I left Houston, Texas, on a spiritual quest in the balmy fall of 2005 and, after much wandering, found myself in Taos, New Mexico in the cold white month of January 2006. I was working on an intriguing spiritual writing project with hospice doctor, John Lerma about people who see angels when they’re dying.
Several times I tried to leave Taos, but the Taos Mountain had decided I was staying, and the weather cooperated with the mountain to keep me here. At the end of March, I took a little jaunt up to Valley View in Colorado, having always wanted to be at the hot springs when it was snowing. It was a lovely place to work on my angel book. After a few days, the weather seemed to be worsening, with five or six inches of snow on the roof of my car every morning, so I decided it was time to go south.
I intended to go down to Albuquerque and re-evaluate staying in Taos. I just really was not used to the cold weather and the snow after 35 years in Houston. As I headed down 285 south, a huge black raven-like cloud appeared in the distance, flying directly toward me. It was kind of mesmerizing. It seemed as if it touched the ground and flew back into the air. I suddenly feared there was a tornado in that cloud formation, and recorded a quick message to my kids about how much I loved them, just in case.
As I headed toward the giant raven cloud, it headed toward me, and suddenly I was under it, and although there was no tornado, the snow surrounded me and whitened my entire existence as if I had died and was in the midst of the clouds before the light appears. I could no longer see the road, and I could barely distinguish where the side of the road dropped off. A mightly wind hurled me across the road, and when I tried to steer into it, relented and I skidded perilously toward the drop-off. I quickly corrected and slowed down even more. It was the closest thing to a blizzard I had ever seen.
I was alone. I slowly dialed the radio and found only scratchy blankness. I set the automatic search and forgot about trying to get a station. I flipped open my cell phone. Nothing there either. I was deeply alone and did not know what I should do in this case. I could not pull over because I could not tell where the drop-offs were, and I was afraid my car would run out of gas while I ran the heater, and I would be found frozen in a hill of snow. So I inched my way forward at about five miles per hour. I could not see what lay ahead of me, and I prayed no one was stalled on the road because I could not have stopped by the time I saw them. I just kept moving forward even though I had no idea where I was headed.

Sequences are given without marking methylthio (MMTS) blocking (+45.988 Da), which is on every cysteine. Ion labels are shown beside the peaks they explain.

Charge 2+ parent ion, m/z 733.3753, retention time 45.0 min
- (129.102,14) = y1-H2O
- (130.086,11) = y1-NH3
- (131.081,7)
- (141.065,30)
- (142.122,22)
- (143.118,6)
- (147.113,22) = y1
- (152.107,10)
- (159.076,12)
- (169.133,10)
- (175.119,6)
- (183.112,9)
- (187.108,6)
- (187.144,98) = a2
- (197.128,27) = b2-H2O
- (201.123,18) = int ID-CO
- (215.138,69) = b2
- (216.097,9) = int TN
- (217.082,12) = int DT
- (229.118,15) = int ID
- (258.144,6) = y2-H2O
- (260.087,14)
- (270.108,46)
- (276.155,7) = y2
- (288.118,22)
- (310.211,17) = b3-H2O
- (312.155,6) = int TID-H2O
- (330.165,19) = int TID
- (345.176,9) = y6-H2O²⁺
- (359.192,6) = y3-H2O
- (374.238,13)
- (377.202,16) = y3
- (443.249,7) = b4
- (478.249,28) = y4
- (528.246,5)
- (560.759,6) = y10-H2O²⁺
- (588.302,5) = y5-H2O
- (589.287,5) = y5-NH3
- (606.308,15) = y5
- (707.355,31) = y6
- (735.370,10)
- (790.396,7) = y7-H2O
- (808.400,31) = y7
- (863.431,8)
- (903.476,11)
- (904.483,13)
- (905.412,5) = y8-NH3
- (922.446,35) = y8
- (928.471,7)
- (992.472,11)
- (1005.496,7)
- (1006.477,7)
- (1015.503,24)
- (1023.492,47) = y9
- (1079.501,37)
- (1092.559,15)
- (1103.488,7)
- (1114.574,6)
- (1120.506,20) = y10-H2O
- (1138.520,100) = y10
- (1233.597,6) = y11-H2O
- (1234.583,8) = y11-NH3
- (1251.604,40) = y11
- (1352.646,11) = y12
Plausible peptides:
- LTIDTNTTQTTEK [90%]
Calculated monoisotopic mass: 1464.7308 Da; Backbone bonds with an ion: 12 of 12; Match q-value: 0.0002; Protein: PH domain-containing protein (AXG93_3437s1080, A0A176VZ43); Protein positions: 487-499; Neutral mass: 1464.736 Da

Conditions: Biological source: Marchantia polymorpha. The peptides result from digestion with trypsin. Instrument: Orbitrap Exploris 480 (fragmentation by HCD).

After hours of inching toward my impossible destination and battling with bouts of wind, I had not made much headway, and my only company was an occasional raven clinging to a fence post or walking along the ground, their ominous blackness directly contrasting with the pure white surroundings. I was so scared that I began to cry and plead with whatever power there is to help me get somewhere safe. The silence was truly deafening. I recorded a few more goodbyes on my digital recorder. Finally, the radio blared, and I was blessed by the sound of a human voice. The announcer read off the road closings, and the road I was on, in my little red Mazda Protege, was closed to all but those with chains. I barely had decent tires. Oh well, how could I have known, with no radio and no cell phone?
For the life of me, I couldn’t figure out what to do. I knew the altitude before I got to Espanola was higher than where I was now, and likely more snowy and frozen. At long last, I saw a turnoff. I was at Tres Piedres, the point where they were telling people not to continue south. The only turnoff was left and it headed directly to Taos. I wondered if I could even make it there as the road was deep with snow. The radio announcer said 32 inches had fallen in the last few hours. Wow, what was I doing out here?
I noted a few tire tracks heading toward Taos on Hwy 64, so I ventured forward. I knew my friend Madeline would let me stay at her house again. I at least had shelter there. I drove in the tracks of trucks that had gone before me and safely crossed the slippery Rio Grande Gorge bridge. I knew I could probably make it the rest of the way into town, and my mood lightened a bit. After OBL, the old blinking light, I picked up cell phone reception again and called Madeline. When she answered, the stress finally let go and I blubbered my plight to her. Although she was currently in Houston, she called her realtor who delivered a key to me while I enjoyed a very belated breakfast burrito smothered in Christmas chile, red and green mixed, at Michael’s Kitchen and told my story to a few strangers who had also just completed their harrowing drives. Coffee sure does taste good when you come in from the cold.
After that, I stopped struggling to leave and just accepted my fate. Like many others, the Taos Mountain had claimed me for its own. I had no choice; I might as well enjoy the view.
Sandy Penny has been a writer, teacher and spiritual seeker for the last 35 years this lifetime. She currently writes a healing arts section called the Butterfly for the Horse Fly monthly in Taos, NM. Read her work on WritingMuse.com, WritingMuse.Blogspot.com, and TaosButterfly.Wordpress.com